FIG. 2 is a diagram of a system 200 for generating a database of coin grading and status data in accordance with an exemplary embodiment of the present disclosure. System 200 can be implemented in hardware or a suitable combination of hardware and software, and can be one or more software systems operating on a general purpose processor.

As used herein, “hardware” can include a combination of discrete components, an integrated circuit, an application-specific integrated circuit, a field programmable gate array, or other suitable hardware. As used herein, “software” can include one or more objects, agents, threads, lines of code, subroutines, separate software applications, two or more lines of code or other suitable software structures operating in two or more software applications, on one or more processors (where a processor includes a microcomputer or other suitable controller, memory devices, input-output devices, displays, data input devices such as keyboards or a mouse, peripherals such as printers and speakers, associated drivers, control cards, power sources, network devices, docking station devices, or other suitable devices operating under control of software systems in conjunction with the processor or other devices), or other suitable software structures. In one exemplary embodiment, software can include one or more lines of code or other suitable software structures operating in a general purpose software application, such as an operating system, and one or more lines of code or other suitable software structures operating in a specific purpose software application. As used herein, the term “couple” and its cognate terms, such as “couples” and “coupled,” can include a physical connection (such as a copper conductor), a virtual connection (such as through randomly assigned memory locations of a data memory device), a logical connection (such as through logical gates of a semiconducting device), other suitable connections, or a suitable combination of such connections.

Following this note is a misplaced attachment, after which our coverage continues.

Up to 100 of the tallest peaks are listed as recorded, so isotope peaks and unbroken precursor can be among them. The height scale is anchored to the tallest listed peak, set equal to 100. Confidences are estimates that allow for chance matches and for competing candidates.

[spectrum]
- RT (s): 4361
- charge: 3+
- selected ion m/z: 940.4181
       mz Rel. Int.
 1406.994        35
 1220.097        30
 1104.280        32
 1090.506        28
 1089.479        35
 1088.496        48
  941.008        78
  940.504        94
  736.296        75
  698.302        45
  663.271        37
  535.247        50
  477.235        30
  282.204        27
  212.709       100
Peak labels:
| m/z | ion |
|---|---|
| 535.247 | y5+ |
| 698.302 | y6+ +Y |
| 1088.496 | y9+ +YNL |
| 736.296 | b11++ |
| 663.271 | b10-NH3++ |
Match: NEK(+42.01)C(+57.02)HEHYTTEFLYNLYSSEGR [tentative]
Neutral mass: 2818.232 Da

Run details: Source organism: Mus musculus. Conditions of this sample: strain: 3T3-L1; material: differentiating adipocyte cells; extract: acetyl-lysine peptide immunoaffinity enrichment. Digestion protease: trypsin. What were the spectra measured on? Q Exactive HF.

System 200 includes account holder systems 202A through 202N, which can be implemented as a web interface accessible through a browser, as a smart phone application or in other suitable manners. Account holder systems 202A through 202N allow uses to access coin profile and sales system 204, coin resale system 206 and their associated systems.

Coin profile and sales system 204 includes coin profile database 208, source profile database 210 and direct sales system 212. Coin profile database 208 stores profile data for each coin that has been processed using system 100, such as to track the original profile data, subsequent profile data or other suitable data. Coin profile database 208 can be used to generate profile data for grading coins, as discussed above.